My main characters, Tom and Sally, are both seasoned journalists who are curious about what’s happening and suspect foul play. Tom’s already trying to salvage a disintegrating marriage when the story begins, while Sally has her own personal problems. They are reluctantly twinned to carry out their enquiries and in spite of a rivalry, there is mutual attraction. Soon after starting, they’re joined by Ahmed, a junior reporter assigned to support them.
The story is an adventure and a mystery, where the team’s investigations take them from London to Glasgow, Manchester, Barcelona and Collioure in an attempt to determine what has happened and who’s behind it. Cryptic threats are received and they believe their wellbeing and even their lives may be at risk if they continue. Their adversary always seems to be one step ahead. With potential motives of revenge, fraud, exploitation or even economic terrorism, the team is desperate to solve the mystery and put a stop to what’s been happening before it reaches the stage of global financial meltdown.
Although dealing with some heavy subject matter, the book is light and easy to read with a sprinkling of humour throughout.
There are no specific books or authors which influenced the writing of Source, or to which it bears direct comparison. However, readers may detect some common themes with Dan Brown's Inferno, Ian Caldwell, Dustin Thomason and Russell Andrews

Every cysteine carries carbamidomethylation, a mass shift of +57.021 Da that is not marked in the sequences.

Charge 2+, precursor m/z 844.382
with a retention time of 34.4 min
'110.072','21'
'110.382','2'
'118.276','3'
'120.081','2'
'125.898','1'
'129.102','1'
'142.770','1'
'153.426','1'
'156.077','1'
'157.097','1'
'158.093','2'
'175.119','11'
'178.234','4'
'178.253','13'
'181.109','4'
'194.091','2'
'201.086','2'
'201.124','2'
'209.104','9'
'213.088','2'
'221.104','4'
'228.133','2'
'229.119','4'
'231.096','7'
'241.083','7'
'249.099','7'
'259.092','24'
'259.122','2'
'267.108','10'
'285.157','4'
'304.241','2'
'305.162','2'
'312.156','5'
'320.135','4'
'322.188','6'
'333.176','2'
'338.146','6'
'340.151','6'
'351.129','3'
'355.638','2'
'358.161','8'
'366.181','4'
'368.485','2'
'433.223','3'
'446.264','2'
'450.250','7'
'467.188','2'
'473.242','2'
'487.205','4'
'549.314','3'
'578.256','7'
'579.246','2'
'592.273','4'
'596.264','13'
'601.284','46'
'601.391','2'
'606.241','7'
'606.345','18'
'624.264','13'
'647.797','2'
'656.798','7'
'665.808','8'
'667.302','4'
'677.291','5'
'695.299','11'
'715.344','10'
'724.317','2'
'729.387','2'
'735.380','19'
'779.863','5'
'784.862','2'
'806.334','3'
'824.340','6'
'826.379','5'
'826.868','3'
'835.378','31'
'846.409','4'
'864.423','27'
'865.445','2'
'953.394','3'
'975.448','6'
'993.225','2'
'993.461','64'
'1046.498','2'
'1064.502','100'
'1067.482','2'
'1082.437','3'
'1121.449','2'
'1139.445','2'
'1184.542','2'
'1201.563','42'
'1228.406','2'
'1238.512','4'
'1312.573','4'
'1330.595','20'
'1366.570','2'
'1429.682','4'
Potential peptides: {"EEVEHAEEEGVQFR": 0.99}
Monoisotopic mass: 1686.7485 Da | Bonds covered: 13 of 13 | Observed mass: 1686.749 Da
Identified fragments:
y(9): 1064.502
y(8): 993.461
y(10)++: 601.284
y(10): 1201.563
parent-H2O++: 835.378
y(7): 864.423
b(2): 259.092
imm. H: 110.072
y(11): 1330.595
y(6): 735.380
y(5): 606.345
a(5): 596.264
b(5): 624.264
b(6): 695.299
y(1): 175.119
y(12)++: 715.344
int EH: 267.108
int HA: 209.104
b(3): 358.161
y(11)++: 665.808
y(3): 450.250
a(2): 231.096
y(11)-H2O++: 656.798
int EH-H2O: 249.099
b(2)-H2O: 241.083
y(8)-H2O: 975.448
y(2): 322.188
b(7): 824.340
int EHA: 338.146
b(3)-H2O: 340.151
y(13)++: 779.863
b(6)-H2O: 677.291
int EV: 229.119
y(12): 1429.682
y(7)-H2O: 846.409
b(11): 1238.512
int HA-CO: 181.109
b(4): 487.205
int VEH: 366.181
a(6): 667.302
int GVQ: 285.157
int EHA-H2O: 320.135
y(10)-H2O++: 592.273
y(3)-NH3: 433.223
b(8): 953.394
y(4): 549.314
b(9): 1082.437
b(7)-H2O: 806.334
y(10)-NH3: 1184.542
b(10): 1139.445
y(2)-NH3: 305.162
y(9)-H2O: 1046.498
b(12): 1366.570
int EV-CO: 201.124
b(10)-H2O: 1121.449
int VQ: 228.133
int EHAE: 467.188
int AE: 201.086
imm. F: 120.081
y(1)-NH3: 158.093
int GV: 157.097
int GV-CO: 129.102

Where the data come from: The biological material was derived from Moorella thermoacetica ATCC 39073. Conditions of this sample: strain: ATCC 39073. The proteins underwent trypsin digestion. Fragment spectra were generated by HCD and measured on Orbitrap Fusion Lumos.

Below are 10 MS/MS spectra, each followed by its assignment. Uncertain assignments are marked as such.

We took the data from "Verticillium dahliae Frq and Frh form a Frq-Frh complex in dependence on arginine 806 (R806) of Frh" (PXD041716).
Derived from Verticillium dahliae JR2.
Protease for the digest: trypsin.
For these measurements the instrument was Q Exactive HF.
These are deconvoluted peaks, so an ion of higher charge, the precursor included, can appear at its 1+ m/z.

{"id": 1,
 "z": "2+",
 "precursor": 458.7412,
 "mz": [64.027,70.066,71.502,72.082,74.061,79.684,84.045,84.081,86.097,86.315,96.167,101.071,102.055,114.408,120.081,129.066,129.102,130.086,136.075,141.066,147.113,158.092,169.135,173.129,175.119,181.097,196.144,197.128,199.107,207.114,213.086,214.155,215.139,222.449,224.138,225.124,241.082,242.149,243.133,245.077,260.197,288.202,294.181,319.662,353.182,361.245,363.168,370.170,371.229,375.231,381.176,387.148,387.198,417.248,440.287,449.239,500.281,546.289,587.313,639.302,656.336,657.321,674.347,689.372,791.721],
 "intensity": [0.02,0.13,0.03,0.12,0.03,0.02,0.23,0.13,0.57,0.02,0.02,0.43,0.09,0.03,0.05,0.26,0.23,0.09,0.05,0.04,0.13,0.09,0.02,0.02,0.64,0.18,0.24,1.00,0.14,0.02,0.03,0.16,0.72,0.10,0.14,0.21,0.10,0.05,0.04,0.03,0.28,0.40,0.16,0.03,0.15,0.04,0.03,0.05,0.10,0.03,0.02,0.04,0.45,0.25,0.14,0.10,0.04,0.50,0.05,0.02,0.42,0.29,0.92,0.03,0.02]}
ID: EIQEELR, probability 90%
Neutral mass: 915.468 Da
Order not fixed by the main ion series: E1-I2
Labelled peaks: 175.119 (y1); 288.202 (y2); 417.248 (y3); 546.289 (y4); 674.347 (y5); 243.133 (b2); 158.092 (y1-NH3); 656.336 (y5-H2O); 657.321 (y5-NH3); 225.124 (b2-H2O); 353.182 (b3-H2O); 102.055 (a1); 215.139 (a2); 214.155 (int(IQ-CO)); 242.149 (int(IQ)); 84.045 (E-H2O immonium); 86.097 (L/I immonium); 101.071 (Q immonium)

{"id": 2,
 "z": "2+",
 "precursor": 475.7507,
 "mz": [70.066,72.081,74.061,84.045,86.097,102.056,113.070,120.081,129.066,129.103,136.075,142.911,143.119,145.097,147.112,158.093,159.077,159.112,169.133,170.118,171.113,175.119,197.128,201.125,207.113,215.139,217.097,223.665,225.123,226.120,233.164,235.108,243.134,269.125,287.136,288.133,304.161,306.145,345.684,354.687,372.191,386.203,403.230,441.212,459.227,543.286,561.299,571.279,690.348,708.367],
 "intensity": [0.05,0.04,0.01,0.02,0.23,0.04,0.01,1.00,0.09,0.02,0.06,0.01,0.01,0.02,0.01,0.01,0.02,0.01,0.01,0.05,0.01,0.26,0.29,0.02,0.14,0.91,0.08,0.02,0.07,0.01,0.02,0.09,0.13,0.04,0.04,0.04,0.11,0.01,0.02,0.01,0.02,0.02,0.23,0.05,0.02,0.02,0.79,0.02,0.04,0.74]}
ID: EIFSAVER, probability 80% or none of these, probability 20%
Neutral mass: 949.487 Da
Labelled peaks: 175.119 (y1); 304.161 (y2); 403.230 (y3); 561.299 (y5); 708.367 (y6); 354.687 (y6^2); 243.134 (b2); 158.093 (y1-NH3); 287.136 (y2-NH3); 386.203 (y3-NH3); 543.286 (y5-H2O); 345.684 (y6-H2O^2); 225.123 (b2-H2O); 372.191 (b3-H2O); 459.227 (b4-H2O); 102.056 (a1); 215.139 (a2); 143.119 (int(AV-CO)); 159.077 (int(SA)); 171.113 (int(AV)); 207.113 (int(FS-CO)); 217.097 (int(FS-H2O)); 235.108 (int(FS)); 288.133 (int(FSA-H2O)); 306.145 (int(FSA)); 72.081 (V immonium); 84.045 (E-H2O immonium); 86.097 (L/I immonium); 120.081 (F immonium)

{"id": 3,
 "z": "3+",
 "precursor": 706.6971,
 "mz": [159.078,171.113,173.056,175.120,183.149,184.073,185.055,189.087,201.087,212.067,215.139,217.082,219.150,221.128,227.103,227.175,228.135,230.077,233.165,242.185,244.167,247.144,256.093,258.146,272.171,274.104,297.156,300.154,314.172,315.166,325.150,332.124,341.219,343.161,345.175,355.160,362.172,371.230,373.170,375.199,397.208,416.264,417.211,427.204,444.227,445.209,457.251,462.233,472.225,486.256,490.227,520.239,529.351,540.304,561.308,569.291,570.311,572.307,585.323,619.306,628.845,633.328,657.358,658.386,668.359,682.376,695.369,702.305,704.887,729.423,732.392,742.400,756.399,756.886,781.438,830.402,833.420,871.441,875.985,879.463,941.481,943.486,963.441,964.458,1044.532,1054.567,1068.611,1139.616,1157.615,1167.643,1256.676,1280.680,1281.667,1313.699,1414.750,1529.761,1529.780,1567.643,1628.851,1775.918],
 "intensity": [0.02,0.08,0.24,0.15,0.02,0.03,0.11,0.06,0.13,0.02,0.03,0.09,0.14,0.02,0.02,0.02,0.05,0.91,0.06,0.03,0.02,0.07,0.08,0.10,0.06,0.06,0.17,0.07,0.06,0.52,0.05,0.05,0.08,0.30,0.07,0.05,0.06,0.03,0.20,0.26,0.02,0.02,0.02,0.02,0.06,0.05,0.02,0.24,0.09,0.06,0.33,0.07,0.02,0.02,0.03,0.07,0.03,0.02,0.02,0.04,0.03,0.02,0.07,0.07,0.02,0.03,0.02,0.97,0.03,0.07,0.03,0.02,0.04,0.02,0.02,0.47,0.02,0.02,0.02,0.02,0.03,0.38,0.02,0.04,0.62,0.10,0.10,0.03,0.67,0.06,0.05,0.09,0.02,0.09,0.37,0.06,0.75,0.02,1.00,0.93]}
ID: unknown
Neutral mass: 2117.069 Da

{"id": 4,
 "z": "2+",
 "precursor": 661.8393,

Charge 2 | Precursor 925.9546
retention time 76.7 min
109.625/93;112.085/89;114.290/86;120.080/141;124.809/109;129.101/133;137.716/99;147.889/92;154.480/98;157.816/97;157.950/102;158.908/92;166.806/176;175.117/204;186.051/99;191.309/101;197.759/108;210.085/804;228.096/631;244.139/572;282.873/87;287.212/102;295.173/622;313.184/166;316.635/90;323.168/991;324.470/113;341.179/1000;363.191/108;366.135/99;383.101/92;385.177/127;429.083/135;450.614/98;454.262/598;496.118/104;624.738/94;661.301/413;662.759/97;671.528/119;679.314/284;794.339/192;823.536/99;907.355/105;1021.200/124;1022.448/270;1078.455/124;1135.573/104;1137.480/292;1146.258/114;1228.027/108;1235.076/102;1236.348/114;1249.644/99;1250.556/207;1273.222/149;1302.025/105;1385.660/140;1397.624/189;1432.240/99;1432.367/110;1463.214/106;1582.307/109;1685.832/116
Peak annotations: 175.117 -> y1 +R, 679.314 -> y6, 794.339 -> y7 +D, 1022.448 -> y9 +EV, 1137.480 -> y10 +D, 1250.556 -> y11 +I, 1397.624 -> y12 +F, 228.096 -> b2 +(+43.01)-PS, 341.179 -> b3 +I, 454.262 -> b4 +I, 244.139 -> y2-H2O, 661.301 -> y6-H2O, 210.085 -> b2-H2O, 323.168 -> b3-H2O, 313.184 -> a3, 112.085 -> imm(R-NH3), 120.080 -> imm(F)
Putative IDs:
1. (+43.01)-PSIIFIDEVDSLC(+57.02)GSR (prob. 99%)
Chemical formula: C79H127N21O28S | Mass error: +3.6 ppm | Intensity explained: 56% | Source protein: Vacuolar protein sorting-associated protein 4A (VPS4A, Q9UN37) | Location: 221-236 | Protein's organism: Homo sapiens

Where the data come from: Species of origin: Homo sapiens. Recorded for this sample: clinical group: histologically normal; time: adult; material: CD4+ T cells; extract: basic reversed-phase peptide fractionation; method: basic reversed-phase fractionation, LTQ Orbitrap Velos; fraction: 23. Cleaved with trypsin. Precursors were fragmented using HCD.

Author's note: Made A Killing
Made a Killing is the first novel in my Alex Warren murder mystery series. Alex is a Detective Chief Inspector, working for Strathclyde Police (which later becomes part of Police Scotland) and he is ably assisted by Sergeant Sandra McKinnon and their support group. He and his team work out of the Glasgow Serious Crimes office and this story kicks off when they’re called to investigate the mysterious death of a much hated local fraudster, known to prey on the weakest members of society. There’s little doubt that ‘there’s been a murder’, Scott Stevenson has been found dead inside his own antique shop, his heart punctured by an ornately carved elephant tusk.
Stevenson has countless enemies and Alex has had a previous personal run-in with him.
As their enquiries progress and the team discover Stevenson’s more sinister dealings, yet more suspects and motives arise.
This novel delves into the personal lives of the team and takes you to many locations in Glasgow and the West of Scotland including the bohemian west-end, affluent suburbs and well renowned football terraces.
As with most of my novels, you’ll discover an element of financial crime and business malpractice.
Can you solve ‘whodunit’ before Alex and his team?
Made a Killing fits neatly into the Tartan Noir sub-genre with similar themes and demographics to books by Ian Rankin and Quentin Jardine.